old winter-time, when suddenly a bright idea
struck him. Now this was not remarkable,
for Jack was noted for his bright ideas, but this
one seemed to promise so much pleasure that
he jumped around, giving a poor imitation of
an Indian war-dance. When he remembered
that the day was hot and so the war-dance
ceased. On account of his brilliant inspiration,
none other than that of going in swimming, he
found himself, a little later, at the X street
Just as he was walking across the sand to
enter the water, he heard his name called out,
and turning around, he saw one of his old Latin
School friends. " Hello, Bill," said he,
stretching out his hands, " put it there, old
man. How are you, any way ? Are you
working ? " Having received a scornful answer
to his last question, intimating that he should
know better than to ask foolish questions,
he sat down in the sun with his friend, and
they talked about school, politics, the weather,
and base-ball. Finally a dip in the water was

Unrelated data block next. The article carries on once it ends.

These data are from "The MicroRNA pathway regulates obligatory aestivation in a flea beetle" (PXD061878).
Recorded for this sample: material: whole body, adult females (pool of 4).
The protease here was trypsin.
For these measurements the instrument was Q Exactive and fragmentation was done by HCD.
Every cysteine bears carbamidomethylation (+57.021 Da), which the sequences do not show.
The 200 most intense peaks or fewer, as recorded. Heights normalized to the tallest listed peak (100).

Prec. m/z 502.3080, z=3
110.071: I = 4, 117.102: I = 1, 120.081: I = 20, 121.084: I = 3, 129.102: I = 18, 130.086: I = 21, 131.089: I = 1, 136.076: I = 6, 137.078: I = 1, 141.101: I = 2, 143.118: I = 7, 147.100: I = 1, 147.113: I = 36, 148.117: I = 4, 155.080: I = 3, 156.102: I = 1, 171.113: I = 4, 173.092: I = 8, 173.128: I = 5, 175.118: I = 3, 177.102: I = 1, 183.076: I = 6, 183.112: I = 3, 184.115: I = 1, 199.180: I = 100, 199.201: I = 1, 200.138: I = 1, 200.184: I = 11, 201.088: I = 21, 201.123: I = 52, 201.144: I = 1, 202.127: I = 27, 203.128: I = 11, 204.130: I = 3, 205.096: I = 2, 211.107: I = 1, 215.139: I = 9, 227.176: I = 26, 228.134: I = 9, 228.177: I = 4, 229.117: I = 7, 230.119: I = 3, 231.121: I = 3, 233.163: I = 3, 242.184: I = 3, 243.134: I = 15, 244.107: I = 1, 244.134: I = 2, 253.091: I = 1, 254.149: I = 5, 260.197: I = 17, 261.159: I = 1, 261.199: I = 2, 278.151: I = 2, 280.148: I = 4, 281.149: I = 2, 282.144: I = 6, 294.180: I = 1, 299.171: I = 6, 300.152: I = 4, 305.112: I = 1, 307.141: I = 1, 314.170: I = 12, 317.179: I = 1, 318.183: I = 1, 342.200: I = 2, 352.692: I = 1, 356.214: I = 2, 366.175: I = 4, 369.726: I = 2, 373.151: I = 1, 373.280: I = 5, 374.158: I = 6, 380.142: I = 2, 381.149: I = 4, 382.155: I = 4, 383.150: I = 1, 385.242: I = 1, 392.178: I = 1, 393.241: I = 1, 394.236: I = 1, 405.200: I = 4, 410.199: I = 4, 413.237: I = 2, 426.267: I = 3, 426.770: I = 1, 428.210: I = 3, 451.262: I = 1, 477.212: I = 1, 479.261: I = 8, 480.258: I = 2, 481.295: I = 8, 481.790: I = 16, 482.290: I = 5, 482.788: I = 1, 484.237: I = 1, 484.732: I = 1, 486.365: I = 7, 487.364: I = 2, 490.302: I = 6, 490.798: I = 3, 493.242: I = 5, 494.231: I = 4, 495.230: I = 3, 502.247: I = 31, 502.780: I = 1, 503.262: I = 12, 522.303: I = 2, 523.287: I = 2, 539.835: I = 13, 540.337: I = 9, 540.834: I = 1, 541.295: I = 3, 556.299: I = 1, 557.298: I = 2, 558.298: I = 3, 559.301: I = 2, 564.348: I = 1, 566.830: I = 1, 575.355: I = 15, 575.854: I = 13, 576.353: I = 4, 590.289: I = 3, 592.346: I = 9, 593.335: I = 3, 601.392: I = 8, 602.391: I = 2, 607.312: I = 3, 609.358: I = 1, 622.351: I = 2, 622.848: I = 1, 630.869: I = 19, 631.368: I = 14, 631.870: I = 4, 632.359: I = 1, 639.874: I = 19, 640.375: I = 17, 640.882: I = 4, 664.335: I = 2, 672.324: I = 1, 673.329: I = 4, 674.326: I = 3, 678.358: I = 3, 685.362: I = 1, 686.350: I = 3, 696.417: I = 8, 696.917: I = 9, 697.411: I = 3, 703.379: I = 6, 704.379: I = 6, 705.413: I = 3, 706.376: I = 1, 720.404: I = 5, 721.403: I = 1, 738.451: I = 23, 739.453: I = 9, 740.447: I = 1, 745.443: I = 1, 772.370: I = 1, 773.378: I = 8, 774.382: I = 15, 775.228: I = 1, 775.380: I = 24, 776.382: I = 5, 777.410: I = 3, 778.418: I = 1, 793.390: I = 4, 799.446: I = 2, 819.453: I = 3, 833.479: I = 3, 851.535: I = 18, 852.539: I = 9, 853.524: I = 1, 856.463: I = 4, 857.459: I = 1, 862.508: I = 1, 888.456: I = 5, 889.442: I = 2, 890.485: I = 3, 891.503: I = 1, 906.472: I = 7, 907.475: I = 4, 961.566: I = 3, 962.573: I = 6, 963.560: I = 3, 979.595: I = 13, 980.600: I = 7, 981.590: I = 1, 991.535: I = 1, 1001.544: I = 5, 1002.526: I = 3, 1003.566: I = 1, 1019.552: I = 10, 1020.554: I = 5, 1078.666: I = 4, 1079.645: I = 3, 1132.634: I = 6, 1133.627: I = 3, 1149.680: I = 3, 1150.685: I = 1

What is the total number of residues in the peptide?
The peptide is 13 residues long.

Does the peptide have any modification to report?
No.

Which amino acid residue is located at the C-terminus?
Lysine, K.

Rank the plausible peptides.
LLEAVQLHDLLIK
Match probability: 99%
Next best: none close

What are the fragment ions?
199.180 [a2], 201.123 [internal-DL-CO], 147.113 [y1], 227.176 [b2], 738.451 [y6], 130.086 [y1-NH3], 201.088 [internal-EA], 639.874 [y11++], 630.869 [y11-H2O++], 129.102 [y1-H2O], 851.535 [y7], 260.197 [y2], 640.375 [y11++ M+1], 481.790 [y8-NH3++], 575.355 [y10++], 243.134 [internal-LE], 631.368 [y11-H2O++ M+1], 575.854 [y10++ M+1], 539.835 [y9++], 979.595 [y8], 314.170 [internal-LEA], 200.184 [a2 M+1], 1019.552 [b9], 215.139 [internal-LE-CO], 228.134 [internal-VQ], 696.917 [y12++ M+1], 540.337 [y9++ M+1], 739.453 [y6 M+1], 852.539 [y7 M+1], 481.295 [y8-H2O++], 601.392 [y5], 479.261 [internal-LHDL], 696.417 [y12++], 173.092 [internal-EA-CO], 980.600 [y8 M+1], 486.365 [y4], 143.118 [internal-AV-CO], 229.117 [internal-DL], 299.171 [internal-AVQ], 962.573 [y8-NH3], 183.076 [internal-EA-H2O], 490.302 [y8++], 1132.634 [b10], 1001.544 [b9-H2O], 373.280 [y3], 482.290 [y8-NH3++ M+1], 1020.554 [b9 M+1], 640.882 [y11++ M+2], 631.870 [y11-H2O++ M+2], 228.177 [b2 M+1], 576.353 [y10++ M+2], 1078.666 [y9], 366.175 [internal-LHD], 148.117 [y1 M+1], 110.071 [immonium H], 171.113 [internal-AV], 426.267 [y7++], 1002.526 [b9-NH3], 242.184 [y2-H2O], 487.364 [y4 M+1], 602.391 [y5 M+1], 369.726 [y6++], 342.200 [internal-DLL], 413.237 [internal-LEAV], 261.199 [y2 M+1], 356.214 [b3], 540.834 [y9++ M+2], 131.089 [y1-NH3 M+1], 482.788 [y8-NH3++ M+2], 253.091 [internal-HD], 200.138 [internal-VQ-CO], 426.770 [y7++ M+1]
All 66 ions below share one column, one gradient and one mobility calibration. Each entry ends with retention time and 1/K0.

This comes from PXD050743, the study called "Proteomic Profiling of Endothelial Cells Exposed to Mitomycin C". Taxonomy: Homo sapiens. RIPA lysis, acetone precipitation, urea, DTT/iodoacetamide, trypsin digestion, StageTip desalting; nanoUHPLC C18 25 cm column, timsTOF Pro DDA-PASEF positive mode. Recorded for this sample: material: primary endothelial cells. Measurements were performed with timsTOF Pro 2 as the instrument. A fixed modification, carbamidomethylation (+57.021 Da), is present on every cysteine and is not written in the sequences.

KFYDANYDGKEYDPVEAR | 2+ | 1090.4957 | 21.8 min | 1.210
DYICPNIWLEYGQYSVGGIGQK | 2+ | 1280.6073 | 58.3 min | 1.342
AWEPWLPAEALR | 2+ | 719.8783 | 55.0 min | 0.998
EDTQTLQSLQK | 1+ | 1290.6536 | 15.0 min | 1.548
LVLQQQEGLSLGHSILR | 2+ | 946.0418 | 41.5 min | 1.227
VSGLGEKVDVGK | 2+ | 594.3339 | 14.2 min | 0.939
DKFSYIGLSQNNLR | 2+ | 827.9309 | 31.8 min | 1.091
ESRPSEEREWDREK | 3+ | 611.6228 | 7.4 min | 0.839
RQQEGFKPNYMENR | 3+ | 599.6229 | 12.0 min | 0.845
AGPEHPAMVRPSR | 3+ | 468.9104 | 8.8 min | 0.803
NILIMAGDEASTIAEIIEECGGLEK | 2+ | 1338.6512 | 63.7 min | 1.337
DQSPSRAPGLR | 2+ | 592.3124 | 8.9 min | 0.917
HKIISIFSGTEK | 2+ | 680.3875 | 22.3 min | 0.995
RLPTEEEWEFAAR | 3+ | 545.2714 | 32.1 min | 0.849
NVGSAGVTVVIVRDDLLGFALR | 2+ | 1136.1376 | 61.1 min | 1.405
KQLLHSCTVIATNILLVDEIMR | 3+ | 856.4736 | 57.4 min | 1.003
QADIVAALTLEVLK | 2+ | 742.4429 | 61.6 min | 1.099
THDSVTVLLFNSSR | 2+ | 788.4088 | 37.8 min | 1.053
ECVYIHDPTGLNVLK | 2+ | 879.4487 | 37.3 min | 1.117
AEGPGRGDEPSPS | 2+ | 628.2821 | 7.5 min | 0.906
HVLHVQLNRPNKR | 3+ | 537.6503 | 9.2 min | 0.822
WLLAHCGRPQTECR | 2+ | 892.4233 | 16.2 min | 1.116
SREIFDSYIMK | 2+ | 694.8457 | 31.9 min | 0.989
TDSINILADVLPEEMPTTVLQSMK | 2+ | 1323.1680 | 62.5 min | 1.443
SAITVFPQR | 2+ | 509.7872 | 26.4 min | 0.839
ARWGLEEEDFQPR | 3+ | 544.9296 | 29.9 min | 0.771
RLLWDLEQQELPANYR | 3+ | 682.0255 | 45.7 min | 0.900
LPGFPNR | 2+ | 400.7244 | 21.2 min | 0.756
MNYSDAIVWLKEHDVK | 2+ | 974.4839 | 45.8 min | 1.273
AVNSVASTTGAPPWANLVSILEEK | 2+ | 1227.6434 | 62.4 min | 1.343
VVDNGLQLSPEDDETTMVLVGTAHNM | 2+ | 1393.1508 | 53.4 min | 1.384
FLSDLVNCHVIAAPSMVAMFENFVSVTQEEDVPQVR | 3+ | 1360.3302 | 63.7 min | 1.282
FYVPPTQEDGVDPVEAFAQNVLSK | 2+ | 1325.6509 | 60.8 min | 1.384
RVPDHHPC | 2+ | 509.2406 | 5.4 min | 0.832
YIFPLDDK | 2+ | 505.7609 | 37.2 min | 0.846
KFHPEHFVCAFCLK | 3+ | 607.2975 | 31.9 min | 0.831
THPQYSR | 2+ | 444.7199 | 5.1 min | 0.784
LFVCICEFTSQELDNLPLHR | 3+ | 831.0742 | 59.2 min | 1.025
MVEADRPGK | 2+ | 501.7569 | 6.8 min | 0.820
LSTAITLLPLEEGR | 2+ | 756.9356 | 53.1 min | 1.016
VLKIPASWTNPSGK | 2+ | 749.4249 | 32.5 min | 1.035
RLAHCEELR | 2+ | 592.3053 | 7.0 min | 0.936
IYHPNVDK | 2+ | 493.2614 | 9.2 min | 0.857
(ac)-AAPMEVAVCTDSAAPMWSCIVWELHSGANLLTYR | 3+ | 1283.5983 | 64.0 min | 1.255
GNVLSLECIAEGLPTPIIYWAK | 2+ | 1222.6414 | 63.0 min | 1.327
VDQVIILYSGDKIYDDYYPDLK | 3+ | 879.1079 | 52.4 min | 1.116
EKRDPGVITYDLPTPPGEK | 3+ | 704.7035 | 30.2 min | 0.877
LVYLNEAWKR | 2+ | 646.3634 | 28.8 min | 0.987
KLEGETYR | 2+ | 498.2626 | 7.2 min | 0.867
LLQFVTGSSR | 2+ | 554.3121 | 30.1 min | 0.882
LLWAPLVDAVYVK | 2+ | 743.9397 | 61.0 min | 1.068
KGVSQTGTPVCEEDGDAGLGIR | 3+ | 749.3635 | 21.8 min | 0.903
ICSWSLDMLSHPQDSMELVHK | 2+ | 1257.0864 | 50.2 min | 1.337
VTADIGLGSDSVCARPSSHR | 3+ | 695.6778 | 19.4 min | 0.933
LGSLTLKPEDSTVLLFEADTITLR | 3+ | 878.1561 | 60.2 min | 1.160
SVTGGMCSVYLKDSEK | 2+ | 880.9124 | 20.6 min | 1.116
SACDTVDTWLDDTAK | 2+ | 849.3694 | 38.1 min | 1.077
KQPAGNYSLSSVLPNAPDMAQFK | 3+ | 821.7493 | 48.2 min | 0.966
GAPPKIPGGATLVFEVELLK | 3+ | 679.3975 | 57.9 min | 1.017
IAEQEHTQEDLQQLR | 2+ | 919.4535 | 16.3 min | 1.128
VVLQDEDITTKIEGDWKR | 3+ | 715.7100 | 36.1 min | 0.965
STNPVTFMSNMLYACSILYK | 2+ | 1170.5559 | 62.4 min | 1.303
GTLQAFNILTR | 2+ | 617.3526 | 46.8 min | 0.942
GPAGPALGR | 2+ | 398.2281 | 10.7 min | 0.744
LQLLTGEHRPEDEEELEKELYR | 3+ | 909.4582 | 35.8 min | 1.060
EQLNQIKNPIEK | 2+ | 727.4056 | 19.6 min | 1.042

suggested. " This is only the second time
I've been in swimming this season " said Jack.
«• Well, let's swim out to the island." The
island, so-called, was a ledge or sand-bar, on
which, at low tide, one could stand and keep
his head above water, but the ledge was at all
times under water. After much swimming
around, neither of the two friends had found
the island. " Get it yet, Bill ? " asked Jack.
" No, I just touched it, but I lost again."
Jack did not feel right. He had often swum
five times as far as he had just gone, but to-day,
somehow, he felt " all in." Another fellow,
who was also looking for the island, noticed it,
and, after Bill had found the ledge, and the
three were resting on it, the stranger asked Jack